California regulators have proposed banning the word “autopilot” from electric-car pioneer Tesla’s advertising, teeing up an extraordinary conflict between state officials and the Silicon Valley powerhouse in an era of increasingly automated cars.
The move, in draft state regulations on autonomous cars released late Friday, marks an affront to Tesla’s ambitions and self-image. And it represents a muscular exertion of state power as state and federal officials are working through how they should govern vehicles that soon may require no human driver at all. Some of the state proposals are in line with the wishes of manufacturers; others, far from it.
“Autopilot” is the name for a set of semiautonomous Tesla features that fall far short of the driverless future that tech titans and U.S. officials have embraced as a business and safety opportunity. The company, led by Elon Musk, has argued that the sensors and software that enable those capabilities are part of a fast-evolving system that, working with today’s drivers, has already crossed the “ ‘better-than-human’ threshold.”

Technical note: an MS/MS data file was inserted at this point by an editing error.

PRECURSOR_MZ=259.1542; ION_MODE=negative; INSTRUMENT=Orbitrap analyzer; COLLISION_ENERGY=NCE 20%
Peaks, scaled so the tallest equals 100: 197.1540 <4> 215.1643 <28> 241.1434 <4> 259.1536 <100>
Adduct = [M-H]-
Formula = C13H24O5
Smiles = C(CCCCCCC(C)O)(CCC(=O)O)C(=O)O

But the California Department of Motor Vehicles cited concerns about “the risk of driver complacency and misuse of lower level systems where drivers are expected to remain fully engaged in the driving task.” It said drivers must be aware of the limitations. More info
Photo: A driver rides hands-free in a Tesla Model S equipped with Autopilot hardware and software in New York on Sept. 19. California says a true autonomous vehicle is one that is “equipped with technology that has the capability of operating or driving the vehicle without the active physical control or monitoring of a natural person.” (Christopher Goodney/Bloomberg News)